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Is it me, or has budgeting for a holiday gotten harder over the years? After monitoring my spending over the past few years, I’ve noticed that my holiday expenses have increased significantly over time. New Year’s, Thanksgiving, and especially Christmas became days where I used to fear for my wallet. Now you don’t have to either.
This trend isn’t unique to me either. Over the past decade, Americans have spent increasingly more during the Holidays with each passing year. Even when the pandemic hit, we were still collectively spending more money on average during the holidays! People planned to spend less money, but actual spending jumped up. Can I blame them, though? After the year that was 2020, everyone just wanted to unwind with their families at the end of the year.
Holidays are meant to be enjoyed, but it’s hard to do that when you’re always worried about going over budget. To help with that, I have a gift: 15 of my personal tips for budgeting for a holiday.
If you haven’t already, you have to make a budget for your holiday expenses and stick to it. For me, I sacrifice part of my “wants” budget category during the holidays. That means no new TJ Maxx, Ulta, or Sephora hauls for the holidays. This way, I can spend money on gifts while also making sure I’m paying my bills. You shouldn’t feel too bad, though! You never know what you’re gonna get as a gift.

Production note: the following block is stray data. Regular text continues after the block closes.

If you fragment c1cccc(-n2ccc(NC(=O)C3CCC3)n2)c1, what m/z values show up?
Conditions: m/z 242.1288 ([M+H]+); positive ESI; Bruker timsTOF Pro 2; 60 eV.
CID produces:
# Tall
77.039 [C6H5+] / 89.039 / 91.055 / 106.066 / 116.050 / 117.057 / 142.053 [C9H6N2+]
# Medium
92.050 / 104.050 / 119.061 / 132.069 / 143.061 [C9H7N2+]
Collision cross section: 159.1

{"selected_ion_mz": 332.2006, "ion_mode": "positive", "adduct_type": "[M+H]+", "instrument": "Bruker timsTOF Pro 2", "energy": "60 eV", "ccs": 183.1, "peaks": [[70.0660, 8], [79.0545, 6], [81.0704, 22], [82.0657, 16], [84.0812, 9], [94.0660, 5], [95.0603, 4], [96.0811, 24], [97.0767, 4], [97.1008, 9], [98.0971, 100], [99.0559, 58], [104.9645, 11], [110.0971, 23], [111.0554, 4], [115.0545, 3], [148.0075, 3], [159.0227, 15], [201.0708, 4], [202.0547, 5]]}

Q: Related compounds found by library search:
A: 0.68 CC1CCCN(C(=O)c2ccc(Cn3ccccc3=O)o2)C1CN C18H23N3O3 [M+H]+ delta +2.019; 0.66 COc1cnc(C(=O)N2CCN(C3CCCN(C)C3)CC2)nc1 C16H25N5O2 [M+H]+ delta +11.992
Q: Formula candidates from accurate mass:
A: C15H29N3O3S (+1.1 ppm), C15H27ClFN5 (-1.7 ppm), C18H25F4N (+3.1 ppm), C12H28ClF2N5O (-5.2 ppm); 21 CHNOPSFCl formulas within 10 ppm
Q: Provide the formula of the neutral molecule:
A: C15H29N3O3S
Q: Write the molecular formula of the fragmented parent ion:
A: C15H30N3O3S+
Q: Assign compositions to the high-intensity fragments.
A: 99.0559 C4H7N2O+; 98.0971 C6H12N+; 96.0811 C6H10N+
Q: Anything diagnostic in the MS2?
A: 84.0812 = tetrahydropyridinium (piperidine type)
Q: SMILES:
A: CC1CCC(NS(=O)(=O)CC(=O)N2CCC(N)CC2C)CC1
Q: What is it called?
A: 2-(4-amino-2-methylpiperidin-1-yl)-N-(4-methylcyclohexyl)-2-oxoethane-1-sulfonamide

You might be under the impression that you have to do holiday shopping during the holidays. But really, it’s much better to do your holiday shopping early. This way, you won’t have to worry about spending too much money at once. You also won’t have to compete with last-minute holiday shoppers for those sales. Speaking of…
Buy during Black Friday, Cyber Monday, and other holiday sales. When you make purchases during these sales, you save more money. This is especially useful when you’re budgeting for a holiday. I always end up spending less money than I plan to, thanks to these sales. The lines and rush will be a hassle, but it’ll be worth it to shave off 20%, 30%, or even 50% off your purchases.
Side note: if you’re buying clothes as gifts, I have a few tips for saving money there as well.
Sales aren’t the only way to save a buck or two. Apps and services like Honey, Rakuten, and Earny can help you find discounts on everything from gifts to holiday decorations. These savings can add up if you’re spending a lot during the holidays–and you will be.
When you’re budgeting for a few holiday gifts, you can save quite a bit of money by giving homemade gifts. Your loved ones might even appreciate them more than expensive gifts because of the thought that you’ve put into them.
Once you find a perfect gift for someone, don’t grab it and head for the check out just yet. See if you can find something similar on eBay, Amazon, AliExpress, or even Facebook Marketplace. You might find the same thing for sale at a lower price, even after shipping fees.
Some stores, like Best Buy, even offer price matching. This means that you can show that you can find the same item for a lower price. Then, if it checks out, the store will sell you the item at that lower price. It might be a bit tedious, but every dollar saved is a dollar earned!